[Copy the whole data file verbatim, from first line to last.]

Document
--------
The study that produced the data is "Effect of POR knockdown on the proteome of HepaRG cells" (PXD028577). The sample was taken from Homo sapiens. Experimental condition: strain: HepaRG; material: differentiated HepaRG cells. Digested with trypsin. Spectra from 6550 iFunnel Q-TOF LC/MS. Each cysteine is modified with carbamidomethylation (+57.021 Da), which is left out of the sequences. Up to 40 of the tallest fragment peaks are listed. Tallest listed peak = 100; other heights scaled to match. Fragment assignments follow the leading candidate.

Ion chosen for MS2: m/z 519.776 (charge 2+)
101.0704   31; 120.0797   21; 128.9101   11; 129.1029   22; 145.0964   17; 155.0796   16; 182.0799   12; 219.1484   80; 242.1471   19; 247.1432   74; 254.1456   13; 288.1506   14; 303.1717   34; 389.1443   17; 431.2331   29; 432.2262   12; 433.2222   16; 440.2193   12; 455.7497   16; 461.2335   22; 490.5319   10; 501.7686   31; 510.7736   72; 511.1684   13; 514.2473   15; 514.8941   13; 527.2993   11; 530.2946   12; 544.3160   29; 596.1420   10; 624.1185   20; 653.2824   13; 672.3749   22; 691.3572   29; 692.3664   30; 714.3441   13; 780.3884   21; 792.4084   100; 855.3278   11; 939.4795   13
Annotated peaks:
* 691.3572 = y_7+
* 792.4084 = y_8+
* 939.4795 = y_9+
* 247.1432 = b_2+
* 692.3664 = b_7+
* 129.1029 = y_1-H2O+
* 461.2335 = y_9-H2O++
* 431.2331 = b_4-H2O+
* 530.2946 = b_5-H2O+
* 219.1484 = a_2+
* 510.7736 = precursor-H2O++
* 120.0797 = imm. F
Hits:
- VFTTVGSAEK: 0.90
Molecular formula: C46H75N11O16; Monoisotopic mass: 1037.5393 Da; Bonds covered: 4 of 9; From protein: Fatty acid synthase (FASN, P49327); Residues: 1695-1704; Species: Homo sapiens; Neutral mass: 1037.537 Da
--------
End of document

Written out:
The study that produced the data is "Effect of POR knockdown on the proteome of HepaRG cells" (PXD028577). The sample was taken from Homo sapiens. Experimental condition: strain: HepaRG; material: differentiated HepaRG cells. Digested with trypsin. Spectra from 6550 iFunnel Q-TOF LC/MS. Each cysteine is modified with carbamidomethylation (+57.021 Da), which is left out of the sequences. Up to 40 of the tallest fragment peaks are listed. Tallest listed peak = 100; other heights scaled to match. Fragment assignments follow the leading candidate.

Ion chosen for MS2: m/z 519.776 (charge 2+)
101.0704   31; 120.0797   21; 128.9101   11; 129.1029   22; 145.0964   17; 155.0796   16; 182.0799   12; 219.1484   80; 242.1471   19; 247.1432   74; 254.1456   13; 288.1506   14; 303.1717   34; 389.1443   17; 431.2331   29; 432.2262   12; 433.2222   16; 440.2193   12; 455.7497   16; 461.2335   22; 490.5319   10; 501.7686   31; 510.7736   72; 511.1684   13; 514.2473   15; 514.8941   13; 527.2993   11; 530.2946   12; 544.3160   29; 596.1420   10; 624.1185   20; 653.2824   13; 672.3749   22; 691.3572   29; 692.3664   30; 714.3441   13; 780.3884   21; 792.4084   100; 855.3278   11; 939.4795   13
Annotated peaks:
* 691.3572 = y_7+
* 792.4084 = y_8+
* 939.4795 = y_9+
* 247.1432 = b_2+
* 692.3664 = b_7+
* 129.1029 = y_1-H2O+
* 461.2335 = y_9-H2O++
* 431.2331 = b_4-H2O+
* 530.2946 = b_5-H2O+
* 219.1484 = a_2+
* 510.7736 = precursor-H2O++
* 120.0797 = imm. F
Hits:
- VFTTVGSAEK: 0.90
Molecular formula: C46H75N11O16; Monoisotopic mass: 1037.5393 Da; Bonds covered: 4 of 9; From protein: Fatty acid synthase (FASN, P49327); Residues: 1695-1704; Species: Homo sapiens; Neutral mass: 1037.537 Da